to complete the life-cycle by urine and fecal contamination of fresh water (World Health Organization, 1993). Once inside the snails, the miracidium sheds its ciliated glycocalyx and reforms into a primary sporocyst (Webbe, 1982a; Jourdane and Theron, 1987). The primary sporocyst migrates into the snail's digestive gland or matures in its foot process. Germinal cells of the sporocyst replicate (asexual multiplication, increasing parasite numbers by several logs). These replicating cells mature and bud off as secondary sporocysts, then migrate to the snail's liver and mature. This process is repeated multiple times until the snail contains many maturing sporocysts. The germinal cells mature into motile, forked-tailed, infective 0.4-0.6 mm larval forms called cercariae.
Cercariae are infective to the definitive host (man). Infected snails continue to shed cercariae for many weeks. The cercariae leave the snail from the edge of the snail's mantle and enter the surrounding water. The cercariae have a discrete head and a bifurcated tail that allows locomotion. The head carries small oral and ventral suckers, flame cells and a non-functional gut. Unicellular glands near the ventral suckers secrete mucilage, which assists the parasite in attachment, while other glands (penetration glands) secrete digestive enzymes, which aid in skin penetration. The parasite is able to migrate
Fig. 16.1 The various stages of schistosomes
S. mamoni S. haematobium S. japonicum S. intercalatum mekongi
Fig. 16.1 The various stages of schistosomes through human epidermis in 5-10 minutes. The total lifespan of a shed cercarium in fresh water is about 48 hours, but infectivity decreases dramatically after about 4 hours. Death occurs due to exhaustion of the glycogen stores (Wilson, 1987).
During penetration, the cercaria leaves its tail on the dermis, and the cercarial head penetrates into deeper structures (Figure 16.2). The parasite glycocalyx is transformed into a heptalaminate
double lipid bilayer as part of its rapid adaptation to the definitive host (Wiest et al., 1988). This transformed cercaria is then called a schistosomula. Schistosomulae take up host antigens and attach them to their surface membranes, thus preventing host immune attack.
Other mechanisms of immune evasion are described in greater detail in the section on Immunology (see below). In the first 48 hours, the schistosomula penetrates into subcutaneous tissues and migrates through the dermis to gain access into the veins and/or lymphatics (Wilson,
1987). The host range for any specific schistoso-mula species is often very narrow. Cercariae can penetrate a wide range of animals and even plants but rapidly die in the dermis of the wrong host. During the next 5-7 days, successful schistosomulae are transported via the heart to the lungs (Miller and Wilson, 1980).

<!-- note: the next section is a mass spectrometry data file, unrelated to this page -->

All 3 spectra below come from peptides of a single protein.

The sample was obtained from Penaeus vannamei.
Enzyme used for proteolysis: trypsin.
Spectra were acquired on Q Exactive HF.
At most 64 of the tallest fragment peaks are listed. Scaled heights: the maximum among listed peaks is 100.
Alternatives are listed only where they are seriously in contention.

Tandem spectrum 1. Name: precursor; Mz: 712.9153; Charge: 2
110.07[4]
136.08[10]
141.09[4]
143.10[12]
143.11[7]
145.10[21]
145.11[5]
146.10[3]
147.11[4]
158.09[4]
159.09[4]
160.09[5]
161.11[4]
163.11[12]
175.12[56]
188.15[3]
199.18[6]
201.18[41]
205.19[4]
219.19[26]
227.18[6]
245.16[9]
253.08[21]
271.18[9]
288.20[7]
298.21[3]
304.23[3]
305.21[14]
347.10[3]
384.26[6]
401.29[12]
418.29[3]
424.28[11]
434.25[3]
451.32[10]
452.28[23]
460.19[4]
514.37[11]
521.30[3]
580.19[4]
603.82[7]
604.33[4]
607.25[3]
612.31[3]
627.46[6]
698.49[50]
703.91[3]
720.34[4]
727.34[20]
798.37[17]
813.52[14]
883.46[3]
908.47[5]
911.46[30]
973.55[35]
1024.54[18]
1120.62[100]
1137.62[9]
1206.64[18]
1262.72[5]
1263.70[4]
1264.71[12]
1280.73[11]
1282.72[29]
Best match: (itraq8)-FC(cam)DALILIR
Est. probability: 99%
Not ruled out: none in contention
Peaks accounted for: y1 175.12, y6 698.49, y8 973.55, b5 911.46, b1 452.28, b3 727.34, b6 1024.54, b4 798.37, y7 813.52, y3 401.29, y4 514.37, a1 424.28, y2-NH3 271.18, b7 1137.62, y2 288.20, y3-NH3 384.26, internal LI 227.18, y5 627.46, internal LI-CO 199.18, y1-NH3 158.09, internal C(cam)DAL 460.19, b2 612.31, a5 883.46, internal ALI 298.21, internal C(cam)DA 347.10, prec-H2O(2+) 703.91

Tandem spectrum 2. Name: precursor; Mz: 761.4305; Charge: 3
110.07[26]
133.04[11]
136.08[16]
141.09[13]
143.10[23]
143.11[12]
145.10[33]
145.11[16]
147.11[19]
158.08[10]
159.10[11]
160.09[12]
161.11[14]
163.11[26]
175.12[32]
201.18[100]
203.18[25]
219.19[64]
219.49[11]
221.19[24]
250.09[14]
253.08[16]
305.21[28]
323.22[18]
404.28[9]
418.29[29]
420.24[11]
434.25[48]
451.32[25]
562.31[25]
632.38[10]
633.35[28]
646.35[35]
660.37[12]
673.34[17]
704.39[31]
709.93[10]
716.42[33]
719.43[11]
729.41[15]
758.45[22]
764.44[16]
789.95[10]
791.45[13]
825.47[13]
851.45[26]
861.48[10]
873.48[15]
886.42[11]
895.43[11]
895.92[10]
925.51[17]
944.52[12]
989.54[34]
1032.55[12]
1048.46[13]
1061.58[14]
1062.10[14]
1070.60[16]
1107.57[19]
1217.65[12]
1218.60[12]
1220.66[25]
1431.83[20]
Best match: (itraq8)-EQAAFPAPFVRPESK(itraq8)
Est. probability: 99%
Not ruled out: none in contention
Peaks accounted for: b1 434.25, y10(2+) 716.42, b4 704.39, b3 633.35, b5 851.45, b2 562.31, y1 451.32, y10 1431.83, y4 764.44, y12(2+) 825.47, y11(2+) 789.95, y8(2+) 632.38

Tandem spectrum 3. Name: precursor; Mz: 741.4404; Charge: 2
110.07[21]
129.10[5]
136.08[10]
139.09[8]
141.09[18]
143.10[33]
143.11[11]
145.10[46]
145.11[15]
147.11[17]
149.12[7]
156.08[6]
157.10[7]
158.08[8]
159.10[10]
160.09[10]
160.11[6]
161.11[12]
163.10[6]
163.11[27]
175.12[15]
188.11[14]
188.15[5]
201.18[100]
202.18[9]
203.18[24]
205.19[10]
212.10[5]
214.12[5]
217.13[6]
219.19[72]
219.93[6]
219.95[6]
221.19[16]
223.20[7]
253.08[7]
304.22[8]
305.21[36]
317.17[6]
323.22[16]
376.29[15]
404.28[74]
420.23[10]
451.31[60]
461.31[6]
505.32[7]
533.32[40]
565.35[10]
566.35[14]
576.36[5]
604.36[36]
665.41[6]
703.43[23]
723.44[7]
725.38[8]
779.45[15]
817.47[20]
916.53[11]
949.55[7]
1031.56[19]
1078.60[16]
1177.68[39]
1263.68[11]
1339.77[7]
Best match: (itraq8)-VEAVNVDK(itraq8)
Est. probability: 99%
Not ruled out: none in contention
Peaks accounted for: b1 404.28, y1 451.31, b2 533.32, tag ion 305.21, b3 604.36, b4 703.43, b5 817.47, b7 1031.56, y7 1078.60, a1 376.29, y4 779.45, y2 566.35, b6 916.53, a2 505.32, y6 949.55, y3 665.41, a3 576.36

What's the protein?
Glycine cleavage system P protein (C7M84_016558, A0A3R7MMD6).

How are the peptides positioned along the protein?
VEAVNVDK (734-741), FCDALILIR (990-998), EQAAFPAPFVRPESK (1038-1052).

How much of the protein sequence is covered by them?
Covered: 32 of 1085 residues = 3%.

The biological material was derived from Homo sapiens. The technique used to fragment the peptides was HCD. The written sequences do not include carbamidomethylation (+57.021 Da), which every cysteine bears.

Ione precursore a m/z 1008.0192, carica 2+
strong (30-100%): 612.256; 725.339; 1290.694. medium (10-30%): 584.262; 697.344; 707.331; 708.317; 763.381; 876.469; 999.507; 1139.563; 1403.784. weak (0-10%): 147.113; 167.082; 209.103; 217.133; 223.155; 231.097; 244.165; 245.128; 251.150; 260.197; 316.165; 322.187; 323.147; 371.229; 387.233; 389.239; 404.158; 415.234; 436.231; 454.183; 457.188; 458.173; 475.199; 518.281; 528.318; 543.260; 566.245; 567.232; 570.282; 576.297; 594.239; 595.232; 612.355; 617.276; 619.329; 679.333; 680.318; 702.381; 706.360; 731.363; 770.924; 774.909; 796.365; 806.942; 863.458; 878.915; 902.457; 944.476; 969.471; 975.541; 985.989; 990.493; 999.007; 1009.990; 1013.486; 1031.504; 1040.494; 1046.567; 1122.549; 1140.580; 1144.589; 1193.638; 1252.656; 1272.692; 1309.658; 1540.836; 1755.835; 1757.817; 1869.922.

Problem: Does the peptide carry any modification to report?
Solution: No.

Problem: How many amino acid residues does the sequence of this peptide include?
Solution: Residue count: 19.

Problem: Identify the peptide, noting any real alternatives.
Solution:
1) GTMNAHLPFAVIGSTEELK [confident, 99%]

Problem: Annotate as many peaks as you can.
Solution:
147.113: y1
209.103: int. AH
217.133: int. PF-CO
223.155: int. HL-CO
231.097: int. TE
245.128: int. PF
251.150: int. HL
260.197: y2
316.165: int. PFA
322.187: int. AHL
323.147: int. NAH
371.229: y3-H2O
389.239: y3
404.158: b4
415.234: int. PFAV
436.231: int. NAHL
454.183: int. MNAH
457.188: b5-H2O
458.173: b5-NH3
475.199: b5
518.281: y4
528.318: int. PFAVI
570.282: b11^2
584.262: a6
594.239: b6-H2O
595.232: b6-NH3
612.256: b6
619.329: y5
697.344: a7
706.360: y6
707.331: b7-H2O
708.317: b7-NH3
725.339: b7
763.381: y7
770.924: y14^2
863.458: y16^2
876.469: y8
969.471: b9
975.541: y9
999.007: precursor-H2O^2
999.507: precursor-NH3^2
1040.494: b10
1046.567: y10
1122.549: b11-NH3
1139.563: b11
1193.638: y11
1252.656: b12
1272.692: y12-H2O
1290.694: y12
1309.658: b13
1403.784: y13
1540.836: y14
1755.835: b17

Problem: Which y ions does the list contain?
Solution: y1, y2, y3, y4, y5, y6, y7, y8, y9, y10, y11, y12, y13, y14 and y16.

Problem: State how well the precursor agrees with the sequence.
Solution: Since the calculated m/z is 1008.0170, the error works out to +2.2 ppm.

10-20 days. Each schistosomula is either male or female. After migration to the appropriate peripheral venous plexus, maturation takes place. Adult worms pair with the opposite sex and live out their lifespan together. Migration in the veins is aided by the worm's ventral and oral suckers, which are used to attach to the endothelial wall. The worm pair migrates against the mesenteric or vesical blood flow to lay their eggs. Different species tend to prefer different anatomical locations for optimal growth and survival. Thus, S. haematobium prefers the vesical veins, while adult S. mansoni, S. japoni-cum, S. mekongi and S. intercalatum worms prefer the portal circulation (Elliott, 1996b). Throughout infection, the adult worm pair migrates up and down these veins, laying eggs. S. mansoni prefers the colonic vasculature, while S. japonicum can deposit eggs throughout the length of the small and large intestine. Overlap of sites of preference for adult worms occurs, so that S. haematobium eggs can occasionally be found in the stool, while S. intercalatum and S. mansoni eggs have been described in the urine (Elliott, 1996b; Zwingenberger, 1990).
During migration, when the diameter of the venule becomes small enough to restrict further movement, the female often leaves the male and continues to migrate to the farthest point permitted by the worm's diameter. This minimizes backflow of ova. Adult worms induce little direct damage to the host unless they die and embolize to the liver or lungs (S. haematobium). The eggs, however, are capable of boring through tissue planes and generally cause microperforations in the colon and urinary bladder (von Lichtenberg, 1987).
The schistosomulae migrate via the pulmonary capillaries to enter the left side of the heart and systemic circulation (Wilson, 1987; Miller and Wilson, 1980). Schistosomulae are carried with the arterial blood flow to the mesenteric arteries, splanchnic arteries and portal veins and eventually reach the appropriate venous plexus and mature. Repeated cycles through the systemic circulation may be required. This process takes
The lifespan of the schistosome adult worms averages 3-10 years, but survival for more than 30 years has been reported (Arnon, 1990; Christopherson, 1924). Pathology results primarily from the eggs, either through microperforation of tissue or from an exuberant host immune response to the ova (Doenhoff and Bain, 1978; Elliott, 1996b). The maximum number of eggs that can be laid daily by each worm pair depends on the schistosome species (500 for S. mansoni to 5000 for S. japonicum). Eggs of S. mansoni and S. haematobium are released singly, while the smaller eggs of S. japonicum are released as aggregates of 8-10 (World Health Organization, 1985).